Early in the process of industrial development, it became clear that it was necessary for the state to engage in a process of mitigating excesses in demand and supply to avoid potential harm to workers and communities at large. The history of these interventions is often thought to begin with the inception of legislation setting caps on working hours and establishing minimum safety standards in the workplace. Children, youth, and women have been the main beneficiaries of these reforms given their inability to protect themselves from exploitation by the employers.
As a result, the LMIA application process has evolved to include more measures that protect foreign workers from exploitation and ensure they are being paid at fair wages. These measures include the requirement of employers to advertise job postings locally and nationally, prove they have made genuine efforts in their recruitment process, offer a wage that is competitive with local standards, and provide detailed information about working conditions. To further ensure employers are not able to take advantage of foreign workers, the government has instituted a series of fines and sanctions for those found in breach of these regulations.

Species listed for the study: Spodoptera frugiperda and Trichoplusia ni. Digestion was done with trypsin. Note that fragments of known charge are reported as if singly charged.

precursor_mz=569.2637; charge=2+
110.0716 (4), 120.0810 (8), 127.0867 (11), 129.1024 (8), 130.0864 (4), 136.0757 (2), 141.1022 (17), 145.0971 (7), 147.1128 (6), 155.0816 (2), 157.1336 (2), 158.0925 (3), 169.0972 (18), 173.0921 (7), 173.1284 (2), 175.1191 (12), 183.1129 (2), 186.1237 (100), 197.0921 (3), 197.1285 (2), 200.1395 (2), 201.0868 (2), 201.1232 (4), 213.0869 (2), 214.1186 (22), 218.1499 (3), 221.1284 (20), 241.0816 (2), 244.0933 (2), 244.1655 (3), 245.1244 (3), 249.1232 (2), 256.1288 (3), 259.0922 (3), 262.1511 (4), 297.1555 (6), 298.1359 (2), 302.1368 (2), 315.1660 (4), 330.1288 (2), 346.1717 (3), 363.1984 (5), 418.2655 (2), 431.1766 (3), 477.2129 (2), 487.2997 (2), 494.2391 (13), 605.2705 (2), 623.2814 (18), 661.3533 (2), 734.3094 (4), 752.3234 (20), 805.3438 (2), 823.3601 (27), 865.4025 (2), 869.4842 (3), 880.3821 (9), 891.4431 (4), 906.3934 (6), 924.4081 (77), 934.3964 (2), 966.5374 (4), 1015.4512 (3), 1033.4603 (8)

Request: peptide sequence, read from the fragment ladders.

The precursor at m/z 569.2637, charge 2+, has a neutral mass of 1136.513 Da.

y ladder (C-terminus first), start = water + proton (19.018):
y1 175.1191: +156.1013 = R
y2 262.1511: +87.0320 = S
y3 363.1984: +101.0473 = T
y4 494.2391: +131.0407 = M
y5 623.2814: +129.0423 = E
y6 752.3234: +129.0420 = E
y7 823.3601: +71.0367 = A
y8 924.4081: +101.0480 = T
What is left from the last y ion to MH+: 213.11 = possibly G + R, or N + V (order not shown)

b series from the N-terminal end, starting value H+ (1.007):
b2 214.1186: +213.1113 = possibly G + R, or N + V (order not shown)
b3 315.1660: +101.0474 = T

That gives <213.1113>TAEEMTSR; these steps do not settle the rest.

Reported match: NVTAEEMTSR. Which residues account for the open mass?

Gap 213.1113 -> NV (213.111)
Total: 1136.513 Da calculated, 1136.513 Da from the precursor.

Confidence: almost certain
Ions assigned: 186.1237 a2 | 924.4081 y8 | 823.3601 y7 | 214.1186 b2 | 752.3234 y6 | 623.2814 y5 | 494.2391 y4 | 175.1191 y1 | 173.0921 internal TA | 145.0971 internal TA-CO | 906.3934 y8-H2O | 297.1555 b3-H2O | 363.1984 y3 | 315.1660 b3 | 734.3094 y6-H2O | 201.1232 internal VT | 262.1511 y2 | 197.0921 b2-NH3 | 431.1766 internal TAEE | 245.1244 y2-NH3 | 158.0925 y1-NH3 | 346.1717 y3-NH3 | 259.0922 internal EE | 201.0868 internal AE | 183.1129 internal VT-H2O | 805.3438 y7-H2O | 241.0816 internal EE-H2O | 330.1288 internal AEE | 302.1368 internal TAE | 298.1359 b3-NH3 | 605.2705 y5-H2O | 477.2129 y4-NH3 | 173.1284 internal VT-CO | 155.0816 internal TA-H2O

Originally, master and servant law was the legal background for creating common law regulating employment. The servant was obliged to obey the master completely, and the master had complete legal and moral control over the servant. A servant could be punished with corporal punishment if he did not follow his master’s instructions. Over time, this model has obviously become outdated.
There is a long-standing pattern of countries intervening in the labor market to avoid some excesses in the market system, particularly by setting standards for minimum treatment for workers. The main areas in which minimum protection was legislated were compulsory mediation, maximum working hours, and minimum safety standards. In modern times, potential discrimination is based on race, gender, or other attributes, compensation for work-related injuries, freedom from unfair or unlawful termination, redundancy pay, and old age. The labor market in many countries has also been moderated through the system of awards which is now pervasive as a means of providing a safety net for workers in a large variety of industries. Almost every industry now has some sort of relevant award which can be used to apply standards and to ensure certain basic minimum protections.